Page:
greatest barriers to giving because people are afraid that theyre not going to
have enough for the future. Now this way, it overcomes the fear and it provides
a security for the future.
LLOYD: Undoubtedly it has hugely encouraged philanthropy and accounts, I think,
for some forty percent of major plan giving in the US. I would argue that
surely the donor benefits, but so too does the charity, the recipient
organization who can plan safe in the knowledge that this money will be coming
to them sooner or later, unlike with a legacy where someone might change their
mind.
WALKER: Theresa Lloyd.
LLOYD: The Government benefits because the major organisations which are
sustained by this kind of giving, which is mainly higher education and the arts,
are more secure. I mean we have a chronic problem in the funding of
institutions of higher education particularly in this country, who do not enjoy
the kind of massive endowments which underpin the independence and ability to
invest in creativity and research and so on and so forth which sustain major
American institutions. So I would argue its a win-win situation.
WALKER: Well it can't be entirely win-win since the Treasury would lose revenue.
Make no mistake: tax reliefs are an inverted kind of expenditure. Except that
the Treasury has no control over where the money goes. The wealthy might choose
to give large additional sums, say, to universities or opera-houses; but a test
of public benefit might say the money would have been "better" spent on
children's centres for the under-5s.
The charities bill is especially controversial because of private schools. Can
you really say Harrow or Ampleforth provide a public benefit, even if they now
open their sports grounds on a Saturday to the local oiks? The underlying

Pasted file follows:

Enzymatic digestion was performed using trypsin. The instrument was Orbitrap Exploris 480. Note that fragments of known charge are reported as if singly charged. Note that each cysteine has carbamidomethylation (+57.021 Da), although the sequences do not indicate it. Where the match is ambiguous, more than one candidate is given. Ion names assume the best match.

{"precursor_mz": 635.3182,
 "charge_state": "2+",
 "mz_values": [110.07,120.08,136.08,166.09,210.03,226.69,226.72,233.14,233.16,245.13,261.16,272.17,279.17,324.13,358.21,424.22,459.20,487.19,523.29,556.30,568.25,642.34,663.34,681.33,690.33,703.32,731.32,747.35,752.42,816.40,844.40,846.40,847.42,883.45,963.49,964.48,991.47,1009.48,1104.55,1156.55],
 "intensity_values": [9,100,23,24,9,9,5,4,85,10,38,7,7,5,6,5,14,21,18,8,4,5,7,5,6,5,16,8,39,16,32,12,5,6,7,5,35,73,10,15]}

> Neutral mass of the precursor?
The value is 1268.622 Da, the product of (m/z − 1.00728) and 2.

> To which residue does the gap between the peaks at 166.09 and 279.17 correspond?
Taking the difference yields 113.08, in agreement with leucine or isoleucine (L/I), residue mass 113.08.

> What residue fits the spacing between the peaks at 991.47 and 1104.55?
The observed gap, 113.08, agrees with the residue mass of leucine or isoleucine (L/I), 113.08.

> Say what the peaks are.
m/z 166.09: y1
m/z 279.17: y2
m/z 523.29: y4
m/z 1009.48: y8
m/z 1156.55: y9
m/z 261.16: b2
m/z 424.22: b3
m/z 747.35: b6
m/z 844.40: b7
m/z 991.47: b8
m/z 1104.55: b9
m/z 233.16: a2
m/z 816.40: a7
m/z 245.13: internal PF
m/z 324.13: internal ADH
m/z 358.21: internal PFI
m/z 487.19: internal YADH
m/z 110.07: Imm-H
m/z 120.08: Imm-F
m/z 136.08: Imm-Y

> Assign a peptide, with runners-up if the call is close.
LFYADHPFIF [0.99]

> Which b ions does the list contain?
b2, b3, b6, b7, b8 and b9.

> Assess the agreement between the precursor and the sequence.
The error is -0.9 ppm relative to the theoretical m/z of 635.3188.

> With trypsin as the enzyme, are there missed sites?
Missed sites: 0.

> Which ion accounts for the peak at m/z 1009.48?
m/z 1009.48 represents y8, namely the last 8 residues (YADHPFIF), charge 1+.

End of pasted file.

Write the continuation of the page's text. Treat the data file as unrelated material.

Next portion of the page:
question, though, is who, in a democracy, but an elected government can test the
benefit? If the state were to back off, as we've heard argued in this programme,
who would assure the public its gifts were appropriately deployed in the

interests of others; and who's to police the evolution of charity into a


business for well-heeled professionals and social entrepreneurs? Yet "benefit"
is what it is about, even in a society where folk are more concerned about a
garage for their second camel than the ease with which it will pass through the
eye of the needle. Abbot Timothy Wright.
WRIGHT: One of the crucial things is are you giving for you to benefit in the
material sense? So, for example, if you are going to gift aid something, are
you the beneficiary of your gift aid? And if you are, then clearly its not a
charitable act. For example, if I bring it back to any institution that youre
paying into in order to get medical services or educational services, if you are
able to gift aid your fees, then clearly that is transgressing and misusing
charity because effectively youre getting the benefit. And to me, therefore,
the criteria of public benefit is that its the benefit for someone else, not
me, and the people who are running the organization are running it not to make
profit for themselves or for shareholders but for the good of the end to which
theyre committed. And whether that is promoting their faith as a religious
body, whether its providing medical or educational or social services for other
people doesnt matter.
WALKER: Doing good for other human beings is the name of this game, with a bit
of latitude for the dogs and the trees and a few pennies here and there in tax
relief. Inevitably, the public-private boundary is boggy: independent schools
such as Ampleforth, which have charitable status, claim to make a contribution
to the general good, while restricting their direct benefits to small numbers
who can afford to pay for privilege.
Let's focus on that word "good". Earlier Fiona MacTaggart used the word brand
to refer to charity. But there's a risk in substituting commerce-speak for
talking politically, about values, social obligation, the offensiveness of
inequality. Charity, said the Abbot, is about caring. It is better to give
than to receive, have and hoard. The Charities Bill could do with a few more
declarative statements of faith of that kind.